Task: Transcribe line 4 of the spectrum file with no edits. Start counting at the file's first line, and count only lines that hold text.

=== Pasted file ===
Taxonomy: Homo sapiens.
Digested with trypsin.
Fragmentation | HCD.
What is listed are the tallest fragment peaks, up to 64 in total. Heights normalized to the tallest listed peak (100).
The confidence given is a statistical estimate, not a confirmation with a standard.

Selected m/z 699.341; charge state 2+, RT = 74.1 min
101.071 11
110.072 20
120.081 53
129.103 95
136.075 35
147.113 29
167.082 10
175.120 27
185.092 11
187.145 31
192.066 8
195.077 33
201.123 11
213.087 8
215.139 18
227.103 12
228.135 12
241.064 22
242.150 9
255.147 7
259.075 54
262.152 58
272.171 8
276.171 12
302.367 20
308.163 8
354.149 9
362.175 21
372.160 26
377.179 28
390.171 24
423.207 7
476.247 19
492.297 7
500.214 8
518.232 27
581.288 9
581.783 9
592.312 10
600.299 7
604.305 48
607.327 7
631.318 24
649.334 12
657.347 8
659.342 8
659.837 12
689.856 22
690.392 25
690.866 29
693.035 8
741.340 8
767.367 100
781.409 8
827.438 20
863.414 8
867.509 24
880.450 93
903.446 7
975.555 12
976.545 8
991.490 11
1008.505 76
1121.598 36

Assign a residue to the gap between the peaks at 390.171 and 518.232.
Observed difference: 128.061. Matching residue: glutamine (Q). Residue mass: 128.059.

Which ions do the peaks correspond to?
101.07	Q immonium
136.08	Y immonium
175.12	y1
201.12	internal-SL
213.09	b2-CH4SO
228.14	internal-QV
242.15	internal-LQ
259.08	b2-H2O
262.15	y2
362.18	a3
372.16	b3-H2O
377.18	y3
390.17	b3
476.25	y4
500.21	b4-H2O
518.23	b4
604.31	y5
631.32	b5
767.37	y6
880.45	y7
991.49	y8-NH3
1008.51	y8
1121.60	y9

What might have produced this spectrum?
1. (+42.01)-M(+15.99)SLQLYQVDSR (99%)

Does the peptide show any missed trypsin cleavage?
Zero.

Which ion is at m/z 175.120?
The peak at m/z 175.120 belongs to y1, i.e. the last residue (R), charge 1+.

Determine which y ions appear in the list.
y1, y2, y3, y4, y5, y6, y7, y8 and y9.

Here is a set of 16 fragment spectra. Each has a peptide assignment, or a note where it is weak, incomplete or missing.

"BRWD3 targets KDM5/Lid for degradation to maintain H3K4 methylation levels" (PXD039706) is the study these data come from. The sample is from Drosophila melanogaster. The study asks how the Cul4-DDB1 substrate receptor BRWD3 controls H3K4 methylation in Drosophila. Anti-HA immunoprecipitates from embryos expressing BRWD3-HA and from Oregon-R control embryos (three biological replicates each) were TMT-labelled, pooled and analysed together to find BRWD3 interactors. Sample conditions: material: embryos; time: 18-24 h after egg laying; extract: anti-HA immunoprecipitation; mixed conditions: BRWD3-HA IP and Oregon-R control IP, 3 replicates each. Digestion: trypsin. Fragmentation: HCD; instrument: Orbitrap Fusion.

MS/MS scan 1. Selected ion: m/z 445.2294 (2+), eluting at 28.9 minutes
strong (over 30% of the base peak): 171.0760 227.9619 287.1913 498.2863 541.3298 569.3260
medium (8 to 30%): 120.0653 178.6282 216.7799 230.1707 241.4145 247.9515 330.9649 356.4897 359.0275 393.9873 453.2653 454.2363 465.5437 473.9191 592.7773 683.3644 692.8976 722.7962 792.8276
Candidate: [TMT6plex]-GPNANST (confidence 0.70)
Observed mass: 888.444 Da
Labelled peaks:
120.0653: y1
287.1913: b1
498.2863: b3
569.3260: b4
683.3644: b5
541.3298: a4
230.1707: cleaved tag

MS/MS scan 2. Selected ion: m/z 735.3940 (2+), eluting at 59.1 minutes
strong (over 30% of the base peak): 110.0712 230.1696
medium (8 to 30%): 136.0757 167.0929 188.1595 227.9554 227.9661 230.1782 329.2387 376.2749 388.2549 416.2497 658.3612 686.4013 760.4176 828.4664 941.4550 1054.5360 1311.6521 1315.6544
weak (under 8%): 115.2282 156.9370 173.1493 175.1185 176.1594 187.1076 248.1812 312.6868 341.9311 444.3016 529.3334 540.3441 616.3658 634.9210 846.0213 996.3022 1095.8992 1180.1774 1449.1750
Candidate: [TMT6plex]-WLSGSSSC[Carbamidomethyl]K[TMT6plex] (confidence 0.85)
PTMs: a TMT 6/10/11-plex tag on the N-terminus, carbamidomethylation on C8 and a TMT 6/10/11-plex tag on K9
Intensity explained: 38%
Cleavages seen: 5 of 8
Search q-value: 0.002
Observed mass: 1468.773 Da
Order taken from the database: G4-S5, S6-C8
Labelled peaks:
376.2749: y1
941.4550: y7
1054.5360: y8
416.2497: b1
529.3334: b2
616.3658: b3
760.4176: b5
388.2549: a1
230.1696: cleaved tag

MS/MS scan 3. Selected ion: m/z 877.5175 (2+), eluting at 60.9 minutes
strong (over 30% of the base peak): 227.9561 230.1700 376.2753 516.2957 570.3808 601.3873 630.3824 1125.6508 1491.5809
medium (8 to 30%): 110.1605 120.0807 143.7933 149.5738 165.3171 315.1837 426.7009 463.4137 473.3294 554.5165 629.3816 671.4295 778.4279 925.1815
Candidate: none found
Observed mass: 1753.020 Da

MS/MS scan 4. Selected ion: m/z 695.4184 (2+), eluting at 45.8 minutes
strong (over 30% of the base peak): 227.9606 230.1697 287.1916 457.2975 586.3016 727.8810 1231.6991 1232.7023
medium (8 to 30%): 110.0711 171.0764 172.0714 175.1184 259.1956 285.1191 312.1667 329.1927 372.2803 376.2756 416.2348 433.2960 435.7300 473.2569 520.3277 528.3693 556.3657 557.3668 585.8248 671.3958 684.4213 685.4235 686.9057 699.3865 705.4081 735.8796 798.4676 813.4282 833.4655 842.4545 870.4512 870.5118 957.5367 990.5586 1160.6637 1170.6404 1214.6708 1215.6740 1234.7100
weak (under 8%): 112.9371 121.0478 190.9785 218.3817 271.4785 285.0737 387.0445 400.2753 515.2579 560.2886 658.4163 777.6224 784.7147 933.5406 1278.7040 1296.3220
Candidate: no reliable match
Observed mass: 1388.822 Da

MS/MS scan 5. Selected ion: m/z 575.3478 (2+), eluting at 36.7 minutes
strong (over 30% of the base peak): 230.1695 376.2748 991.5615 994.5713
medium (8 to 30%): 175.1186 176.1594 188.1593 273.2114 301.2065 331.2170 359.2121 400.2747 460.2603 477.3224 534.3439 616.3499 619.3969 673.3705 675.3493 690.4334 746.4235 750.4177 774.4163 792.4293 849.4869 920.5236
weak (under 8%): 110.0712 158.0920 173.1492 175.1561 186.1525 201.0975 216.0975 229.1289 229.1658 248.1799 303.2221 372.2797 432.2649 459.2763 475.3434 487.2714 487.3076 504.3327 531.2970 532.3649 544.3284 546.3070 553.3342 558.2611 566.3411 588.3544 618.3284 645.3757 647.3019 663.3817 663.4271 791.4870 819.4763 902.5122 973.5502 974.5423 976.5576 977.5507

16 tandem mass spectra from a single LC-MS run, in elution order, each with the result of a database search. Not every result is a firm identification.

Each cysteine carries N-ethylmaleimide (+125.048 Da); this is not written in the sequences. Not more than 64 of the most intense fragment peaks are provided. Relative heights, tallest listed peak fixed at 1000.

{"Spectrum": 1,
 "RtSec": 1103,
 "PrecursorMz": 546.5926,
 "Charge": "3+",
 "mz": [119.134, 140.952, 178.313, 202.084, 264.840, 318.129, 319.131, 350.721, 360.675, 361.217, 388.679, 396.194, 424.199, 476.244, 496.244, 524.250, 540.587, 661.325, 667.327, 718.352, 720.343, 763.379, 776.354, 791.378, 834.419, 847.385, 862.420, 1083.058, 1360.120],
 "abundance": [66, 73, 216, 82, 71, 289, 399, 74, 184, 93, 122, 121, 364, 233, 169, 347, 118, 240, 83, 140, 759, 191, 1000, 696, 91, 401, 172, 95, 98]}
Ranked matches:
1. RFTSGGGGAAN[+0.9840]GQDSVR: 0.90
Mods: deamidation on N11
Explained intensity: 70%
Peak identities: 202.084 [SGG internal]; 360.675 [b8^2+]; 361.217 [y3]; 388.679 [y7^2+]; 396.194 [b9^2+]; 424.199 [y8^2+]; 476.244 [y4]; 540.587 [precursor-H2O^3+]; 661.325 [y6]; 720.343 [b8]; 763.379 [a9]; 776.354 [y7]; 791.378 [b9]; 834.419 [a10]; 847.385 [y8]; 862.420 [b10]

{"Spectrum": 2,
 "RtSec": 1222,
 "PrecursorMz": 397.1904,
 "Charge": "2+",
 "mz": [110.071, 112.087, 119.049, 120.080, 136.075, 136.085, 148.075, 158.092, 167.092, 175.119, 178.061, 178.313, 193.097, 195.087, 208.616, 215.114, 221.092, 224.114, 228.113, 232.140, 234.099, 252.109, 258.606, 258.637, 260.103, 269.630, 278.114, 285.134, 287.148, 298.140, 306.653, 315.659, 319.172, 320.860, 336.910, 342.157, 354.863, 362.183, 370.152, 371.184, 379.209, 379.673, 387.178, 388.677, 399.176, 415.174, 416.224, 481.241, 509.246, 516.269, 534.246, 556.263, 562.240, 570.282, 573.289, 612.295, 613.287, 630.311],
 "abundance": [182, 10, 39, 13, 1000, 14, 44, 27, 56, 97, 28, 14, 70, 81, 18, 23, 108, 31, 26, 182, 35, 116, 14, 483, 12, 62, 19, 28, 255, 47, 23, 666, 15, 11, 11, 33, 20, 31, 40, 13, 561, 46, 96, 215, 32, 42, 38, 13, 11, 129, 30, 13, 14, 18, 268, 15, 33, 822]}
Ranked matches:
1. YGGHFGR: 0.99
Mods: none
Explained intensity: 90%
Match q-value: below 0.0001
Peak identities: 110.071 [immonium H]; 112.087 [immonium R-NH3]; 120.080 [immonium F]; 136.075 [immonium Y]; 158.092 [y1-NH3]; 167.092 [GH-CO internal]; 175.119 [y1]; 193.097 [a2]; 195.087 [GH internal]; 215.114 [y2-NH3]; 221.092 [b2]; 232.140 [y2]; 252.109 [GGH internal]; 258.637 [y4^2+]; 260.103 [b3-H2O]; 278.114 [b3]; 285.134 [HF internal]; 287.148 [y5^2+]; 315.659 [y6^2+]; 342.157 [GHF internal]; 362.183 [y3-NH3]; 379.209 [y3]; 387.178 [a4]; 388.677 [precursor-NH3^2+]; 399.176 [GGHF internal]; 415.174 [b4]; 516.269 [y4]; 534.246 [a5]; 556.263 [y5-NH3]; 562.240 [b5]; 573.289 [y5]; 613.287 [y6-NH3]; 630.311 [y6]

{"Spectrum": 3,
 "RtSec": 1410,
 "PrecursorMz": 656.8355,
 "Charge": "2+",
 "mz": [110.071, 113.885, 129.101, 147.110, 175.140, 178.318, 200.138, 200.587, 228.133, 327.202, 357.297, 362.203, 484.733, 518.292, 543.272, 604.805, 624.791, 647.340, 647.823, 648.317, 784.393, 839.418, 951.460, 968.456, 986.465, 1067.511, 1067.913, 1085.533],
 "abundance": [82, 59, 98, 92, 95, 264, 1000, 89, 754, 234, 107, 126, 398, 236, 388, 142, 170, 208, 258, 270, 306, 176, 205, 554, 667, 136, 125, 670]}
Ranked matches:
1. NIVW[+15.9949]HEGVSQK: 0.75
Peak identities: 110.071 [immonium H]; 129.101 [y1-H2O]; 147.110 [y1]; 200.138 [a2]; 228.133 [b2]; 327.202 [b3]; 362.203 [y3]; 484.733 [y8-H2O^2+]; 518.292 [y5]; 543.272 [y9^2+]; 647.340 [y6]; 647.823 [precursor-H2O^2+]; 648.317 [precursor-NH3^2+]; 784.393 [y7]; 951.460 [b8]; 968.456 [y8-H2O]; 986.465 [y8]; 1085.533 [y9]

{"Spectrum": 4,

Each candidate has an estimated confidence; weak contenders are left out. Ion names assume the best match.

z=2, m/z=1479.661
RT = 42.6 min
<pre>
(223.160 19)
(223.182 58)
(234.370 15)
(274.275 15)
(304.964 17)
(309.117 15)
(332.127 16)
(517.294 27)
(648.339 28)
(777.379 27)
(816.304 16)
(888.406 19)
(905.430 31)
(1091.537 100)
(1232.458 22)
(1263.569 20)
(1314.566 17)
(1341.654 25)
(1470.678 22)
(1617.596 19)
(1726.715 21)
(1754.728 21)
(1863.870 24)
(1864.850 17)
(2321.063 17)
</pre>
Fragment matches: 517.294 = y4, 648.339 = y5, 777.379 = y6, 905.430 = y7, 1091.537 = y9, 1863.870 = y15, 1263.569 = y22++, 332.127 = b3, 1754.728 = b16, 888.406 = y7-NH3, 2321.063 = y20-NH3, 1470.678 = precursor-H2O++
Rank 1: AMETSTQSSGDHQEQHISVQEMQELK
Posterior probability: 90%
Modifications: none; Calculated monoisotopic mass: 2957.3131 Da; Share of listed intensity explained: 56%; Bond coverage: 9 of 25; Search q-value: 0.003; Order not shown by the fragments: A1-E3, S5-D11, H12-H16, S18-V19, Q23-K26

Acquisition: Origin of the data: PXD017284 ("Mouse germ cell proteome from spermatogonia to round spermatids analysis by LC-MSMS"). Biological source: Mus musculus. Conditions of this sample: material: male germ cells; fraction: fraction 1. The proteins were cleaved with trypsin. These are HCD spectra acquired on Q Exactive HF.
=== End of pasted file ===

What is listed are the tallest fragment peaks, up to 64 in total. Heights normalized to the tallest listed peak (100).